Looking back, it is fairly easy to see that the race to the moon was a geopolitical competition, an attempt to use a technological task as a proxy for answering the question of which political system was the most robust, innovative and effective. But was we enter an age of new geopolitical races, it seems… Continue reading Geopolitical races in technology 2.0
Here is a narrative about the Internet that is getting more and more common: It certainly seems that the Internet is now the realm of a small number of enterprises that dominate this space. This is no longer a diverse, vibrant environment where new entrants compete on equal terms with incumbents, where the pace of… Continue reading Measures and causes of centralization of the Internet
A recent study in PNAS suggests that we can at least start thinking about that through inversion - the study of what intolerance is. By looking at the areas of the brain that activate during polarized responses etc a group of researchers are now arguing that intolerance is strongly correlated with a need for certainty.… Continue reading Intolerance and polarization as survival strategies
A culture is guided by its concept of happiness, and how that is located in the overall grammar of human existence - and our society is one that is focused on living a happy life. A result of that is that we often ask ourselves if we are happy - whether consciously or not. We… Continue reading The grammar of happiness: a turn towards everyday life?
Almost everyone has heard about the notion of "six degrees of separation" - that there are six jumps between any two persons in, say, the US. The experiment or game actually originates in a short story by Hungarian author Frigyes Karinthy, The Chain, where the object of the game was to connect two random individuals.… Continue reading What is the optimal degree of separation in a society?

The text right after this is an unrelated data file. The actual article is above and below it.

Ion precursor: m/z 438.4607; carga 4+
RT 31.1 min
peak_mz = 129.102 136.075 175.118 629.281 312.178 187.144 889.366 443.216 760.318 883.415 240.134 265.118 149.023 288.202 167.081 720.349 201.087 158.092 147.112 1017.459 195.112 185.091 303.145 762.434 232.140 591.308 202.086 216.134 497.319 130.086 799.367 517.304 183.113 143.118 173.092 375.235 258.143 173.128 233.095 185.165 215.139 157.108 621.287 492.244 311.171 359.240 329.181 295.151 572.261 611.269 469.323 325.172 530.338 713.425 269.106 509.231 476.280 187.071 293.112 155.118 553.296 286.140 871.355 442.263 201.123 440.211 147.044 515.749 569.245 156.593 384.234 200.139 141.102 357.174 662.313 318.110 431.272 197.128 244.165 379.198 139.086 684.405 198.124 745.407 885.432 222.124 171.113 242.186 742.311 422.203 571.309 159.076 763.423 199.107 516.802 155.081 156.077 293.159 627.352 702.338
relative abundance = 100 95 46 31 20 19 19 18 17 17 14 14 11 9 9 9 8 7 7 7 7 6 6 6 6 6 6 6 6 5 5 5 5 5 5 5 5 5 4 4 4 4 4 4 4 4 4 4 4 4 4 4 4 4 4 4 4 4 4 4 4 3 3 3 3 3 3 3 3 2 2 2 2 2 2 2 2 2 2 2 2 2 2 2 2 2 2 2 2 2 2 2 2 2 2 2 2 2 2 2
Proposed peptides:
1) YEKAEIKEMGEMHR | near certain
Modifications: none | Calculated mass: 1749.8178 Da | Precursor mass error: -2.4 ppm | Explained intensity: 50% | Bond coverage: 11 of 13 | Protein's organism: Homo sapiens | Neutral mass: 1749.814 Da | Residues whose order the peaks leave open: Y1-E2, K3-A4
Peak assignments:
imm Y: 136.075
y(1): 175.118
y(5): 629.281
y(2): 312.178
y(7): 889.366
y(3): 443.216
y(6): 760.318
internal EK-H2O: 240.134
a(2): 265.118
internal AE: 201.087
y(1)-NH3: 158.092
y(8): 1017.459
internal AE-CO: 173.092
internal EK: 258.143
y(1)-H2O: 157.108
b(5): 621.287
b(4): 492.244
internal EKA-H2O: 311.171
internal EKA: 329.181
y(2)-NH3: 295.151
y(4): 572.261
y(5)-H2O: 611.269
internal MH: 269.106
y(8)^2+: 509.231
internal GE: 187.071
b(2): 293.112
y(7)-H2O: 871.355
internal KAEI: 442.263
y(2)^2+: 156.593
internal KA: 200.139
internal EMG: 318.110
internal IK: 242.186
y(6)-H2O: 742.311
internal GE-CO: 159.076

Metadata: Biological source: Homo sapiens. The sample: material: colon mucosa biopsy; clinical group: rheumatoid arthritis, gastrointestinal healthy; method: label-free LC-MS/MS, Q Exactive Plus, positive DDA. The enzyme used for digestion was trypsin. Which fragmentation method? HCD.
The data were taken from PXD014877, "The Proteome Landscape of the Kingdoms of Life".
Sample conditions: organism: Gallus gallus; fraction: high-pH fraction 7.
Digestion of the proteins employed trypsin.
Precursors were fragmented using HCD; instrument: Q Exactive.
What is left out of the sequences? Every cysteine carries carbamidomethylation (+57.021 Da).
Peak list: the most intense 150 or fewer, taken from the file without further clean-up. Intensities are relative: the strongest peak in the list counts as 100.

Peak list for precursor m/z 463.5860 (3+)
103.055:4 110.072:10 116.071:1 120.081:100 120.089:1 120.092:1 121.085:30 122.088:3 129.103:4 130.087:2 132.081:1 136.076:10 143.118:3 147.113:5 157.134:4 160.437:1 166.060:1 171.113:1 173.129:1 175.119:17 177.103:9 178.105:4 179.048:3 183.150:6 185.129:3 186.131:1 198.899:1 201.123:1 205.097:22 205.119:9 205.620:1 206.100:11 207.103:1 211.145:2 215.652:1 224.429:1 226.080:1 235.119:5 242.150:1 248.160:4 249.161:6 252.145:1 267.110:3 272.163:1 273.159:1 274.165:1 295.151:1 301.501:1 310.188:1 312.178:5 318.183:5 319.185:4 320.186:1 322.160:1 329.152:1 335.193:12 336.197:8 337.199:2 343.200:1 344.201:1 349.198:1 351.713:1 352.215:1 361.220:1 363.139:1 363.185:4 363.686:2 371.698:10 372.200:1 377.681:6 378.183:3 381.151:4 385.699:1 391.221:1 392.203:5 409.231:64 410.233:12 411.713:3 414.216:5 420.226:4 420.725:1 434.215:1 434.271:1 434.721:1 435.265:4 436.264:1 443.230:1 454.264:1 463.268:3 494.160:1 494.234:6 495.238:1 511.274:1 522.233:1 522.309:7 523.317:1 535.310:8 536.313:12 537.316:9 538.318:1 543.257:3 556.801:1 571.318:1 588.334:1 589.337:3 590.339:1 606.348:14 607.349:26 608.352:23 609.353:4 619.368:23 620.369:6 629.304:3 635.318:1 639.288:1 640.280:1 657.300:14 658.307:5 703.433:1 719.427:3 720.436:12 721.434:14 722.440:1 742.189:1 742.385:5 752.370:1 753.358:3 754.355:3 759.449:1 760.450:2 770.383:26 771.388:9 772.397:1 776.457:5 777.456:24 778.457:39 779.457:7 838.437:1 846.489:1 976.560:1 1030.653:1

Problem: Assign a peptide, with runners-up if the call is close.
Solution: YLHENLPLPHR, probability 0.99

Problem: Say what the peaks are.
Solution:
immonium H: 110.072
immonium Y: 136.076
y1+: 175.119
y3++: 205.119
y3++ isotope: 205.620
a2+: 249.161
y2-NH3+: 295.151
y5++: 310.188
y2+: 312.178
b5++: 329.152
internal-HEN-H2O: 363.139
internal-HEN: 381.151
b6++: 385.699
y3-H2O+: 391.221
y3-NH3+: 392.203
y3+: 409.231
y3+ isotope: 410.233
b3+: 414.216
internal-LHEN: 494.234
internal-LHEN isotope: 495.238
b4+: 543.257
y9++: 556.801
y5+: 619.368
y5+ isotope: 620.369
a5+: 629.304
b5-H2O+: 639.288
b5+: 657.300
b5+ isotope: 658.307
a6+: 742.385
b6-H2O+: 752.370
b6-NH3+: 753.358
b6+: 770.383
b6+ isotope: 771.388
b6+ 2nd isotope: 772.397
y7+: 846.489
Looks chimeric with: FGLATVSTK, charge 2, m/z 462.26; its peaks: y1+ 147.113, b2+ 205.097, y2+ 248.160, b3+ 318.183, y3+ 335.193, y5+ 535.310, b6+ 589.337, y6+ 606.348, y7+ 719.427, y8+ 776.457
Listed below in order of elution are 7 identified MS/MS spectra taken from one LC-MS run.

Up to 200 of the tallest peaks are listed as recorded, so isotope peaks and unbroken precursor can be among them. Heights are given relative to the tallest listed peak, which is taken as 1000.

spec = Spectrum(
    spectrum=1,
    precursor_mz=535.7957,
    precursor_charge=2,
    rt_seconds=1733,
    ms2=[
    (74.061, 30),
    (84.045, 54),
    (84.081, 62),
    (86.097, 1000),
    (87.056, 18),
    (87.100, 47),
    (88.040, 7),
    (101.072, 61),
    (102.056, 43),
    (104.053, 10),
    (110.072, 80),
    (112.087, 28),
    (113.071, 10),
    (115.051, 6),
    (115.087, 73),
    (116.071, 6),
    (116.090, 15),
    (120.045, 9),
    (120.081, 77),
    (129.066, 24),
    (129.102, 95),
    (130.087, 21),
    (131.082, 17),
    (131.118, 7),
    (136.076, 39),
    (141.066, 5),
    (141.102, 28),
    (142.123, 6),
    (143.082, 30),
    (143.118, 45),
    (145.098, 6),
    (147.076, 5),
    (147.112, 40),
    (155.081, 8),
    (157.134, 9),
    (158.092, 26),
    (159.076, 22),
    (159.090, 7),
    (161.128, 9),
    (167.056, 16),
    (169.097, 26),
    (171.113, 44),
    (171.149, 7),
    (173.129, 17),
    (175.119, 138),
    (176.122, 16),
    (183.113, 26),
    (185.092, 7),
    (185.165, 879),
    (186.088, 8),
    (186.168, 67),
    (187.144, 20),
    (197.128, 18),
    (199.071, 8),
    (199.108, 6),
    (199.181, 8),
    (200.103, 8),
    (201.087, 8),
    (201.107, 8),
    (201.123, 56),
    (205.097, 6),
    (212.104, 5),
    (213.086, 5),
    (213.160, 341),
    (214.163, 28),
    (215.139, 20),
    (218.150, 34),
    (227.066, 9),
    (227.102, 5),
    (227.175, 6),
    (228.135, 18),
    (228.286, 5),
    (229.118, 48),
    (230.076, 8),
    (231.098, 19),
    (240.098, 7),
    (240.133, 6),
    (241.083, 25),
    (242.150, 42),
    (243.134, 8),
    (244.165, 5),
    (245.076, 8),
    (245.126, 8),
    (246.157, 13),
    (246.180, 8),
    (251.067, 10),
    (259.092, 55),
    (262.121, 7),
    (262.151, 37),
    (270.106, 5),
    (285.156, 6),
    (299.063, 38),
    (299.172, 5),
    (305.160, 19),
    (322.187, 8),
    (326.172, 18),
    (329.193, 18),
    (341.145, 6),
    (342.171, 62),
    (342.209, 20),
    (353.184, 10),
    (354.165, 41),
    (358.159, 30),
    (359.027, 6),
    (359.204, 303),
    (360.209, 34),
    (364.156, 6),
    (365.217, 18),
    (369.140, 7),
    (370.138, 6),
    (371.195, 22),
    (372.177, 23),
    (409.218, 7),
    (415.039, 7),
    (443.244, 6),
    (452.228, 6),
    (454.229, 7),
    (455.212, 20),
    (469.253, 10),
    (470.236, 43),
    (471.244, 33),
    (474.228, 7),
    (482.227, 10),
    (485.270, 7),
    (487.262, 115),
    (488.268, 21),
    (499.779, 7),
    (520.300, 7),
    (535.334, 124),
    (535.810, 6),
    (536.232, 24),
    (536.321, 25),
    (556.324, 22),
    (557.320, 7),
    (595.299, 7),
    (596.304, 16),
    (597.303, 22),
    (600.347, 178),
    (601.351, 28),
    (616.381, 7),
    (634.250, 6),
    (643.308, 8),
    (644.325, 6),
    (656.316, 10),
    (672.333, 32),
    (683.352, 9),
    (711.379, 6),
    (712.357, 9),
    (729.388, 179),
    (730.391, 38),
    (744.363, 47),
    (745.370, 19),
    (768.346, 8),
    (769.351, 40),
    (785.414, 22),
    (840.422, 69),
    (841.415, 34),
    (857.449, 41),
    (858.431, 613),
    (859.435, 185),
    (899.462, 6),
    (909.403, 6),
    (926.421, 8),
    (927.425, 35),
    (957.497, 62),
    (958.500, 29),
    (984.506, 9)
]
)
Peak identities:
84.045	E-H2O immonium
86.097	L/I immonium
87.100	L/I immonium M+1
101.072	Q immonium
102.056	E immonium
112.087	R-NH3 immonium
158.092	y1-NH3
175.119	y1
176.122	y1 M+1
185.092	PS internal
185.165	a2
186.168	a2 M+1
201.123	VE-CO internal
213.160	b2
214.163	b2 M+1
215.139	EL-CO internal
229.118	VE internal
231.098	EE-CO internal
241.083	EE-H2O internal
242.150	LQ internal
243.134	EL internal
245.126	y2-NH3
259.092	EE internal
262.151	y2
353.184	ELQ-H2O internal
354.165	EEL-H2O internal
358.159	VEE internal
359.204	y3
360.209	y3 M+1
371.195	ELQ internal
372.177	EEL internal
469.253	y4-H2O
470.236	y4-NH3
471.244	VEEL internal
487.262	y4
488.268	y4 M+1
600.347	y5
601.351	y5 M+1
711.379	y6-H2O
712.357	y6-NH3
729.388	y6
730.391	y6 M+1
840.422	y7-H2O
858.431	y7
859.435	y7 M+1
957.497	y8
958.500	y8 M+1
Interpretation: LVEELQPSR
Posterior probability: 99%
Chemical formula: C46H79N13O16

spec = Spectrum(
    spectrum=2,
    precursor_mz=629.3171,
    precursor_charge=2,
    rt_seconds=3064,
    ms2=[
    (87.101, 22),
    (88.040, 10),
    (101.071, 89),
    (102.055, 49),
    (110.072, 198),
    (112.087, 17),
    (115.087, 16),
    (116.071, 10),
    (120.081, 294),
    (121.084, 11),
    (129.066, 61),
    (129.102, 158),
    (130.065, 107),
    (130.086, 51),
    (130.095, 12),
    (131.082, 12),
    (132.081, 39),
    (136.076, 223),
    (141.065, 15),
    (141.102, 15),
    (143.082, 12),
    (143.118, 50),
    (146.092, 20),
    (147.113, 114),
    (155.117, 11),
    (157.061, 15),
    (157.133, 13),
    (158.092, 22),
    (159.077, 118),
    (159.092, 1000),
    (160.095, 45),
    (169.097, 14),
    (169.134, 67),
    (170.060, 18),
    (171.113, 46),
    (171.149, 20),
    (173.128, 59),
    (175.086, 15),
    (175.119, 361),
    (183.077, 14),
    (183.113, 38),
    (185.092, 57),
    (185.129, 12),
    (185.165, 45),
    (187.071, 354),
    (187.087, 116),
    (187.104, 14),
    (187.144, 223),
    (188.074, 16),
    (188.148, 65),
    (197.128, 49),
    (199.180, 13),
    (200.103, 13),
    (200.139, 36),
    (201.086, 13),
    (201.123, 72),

Economist Thomas Schelling made an important observation in his Nobel prize talk in 2005 when he said: "The most spectacular event of the past half century is one that did not occur.We have enjoyed sixty years without nuclear weapons exploded in anger."Thomas Schelling Nobel Prize Talk. This observation is no less true today, but we… Continue reading Deterrence and memory – is it dangerous to forget nuclear weapons?
A simple model to think through (for flaws as well as merits): industrialization was a process with efficiency as the core competitive dimension, informatization is a process with learning as the core competitive dimension -- in a coarse grained model this would almost correspond to the different dimensions in evolution; the first adaptation to the… Continue reading Red queen evolution and industrialization / informatization
It is probably correct to say that there has never been as much pressure to reform the US Supreme Court as right now. President Biden has proposed a commission to report in 6 months on court reform, and today a number of democrats presented a bill that would lead to expanding the number of justices… Continue reading The US Supreme Court, ENA and institutional reform
So, kids, when artists of old released what we called singles - individual hits - they would release a record, and that record would have the hit on one side - called the A-side, but then they would be left with the problem of what to put on the other side of the record. That… Continue reading The Lost Art of the B-side
The FT editorial today deals with Danone and its shift to a "purpose driven company". The shift has been less than successful and its architect was unceremoniously removed. The editorial then goes on to note that there is a tension here between the Milton Friedman vision of companies as socially responsible when they maximize their… Continue reading The myth of profit maximization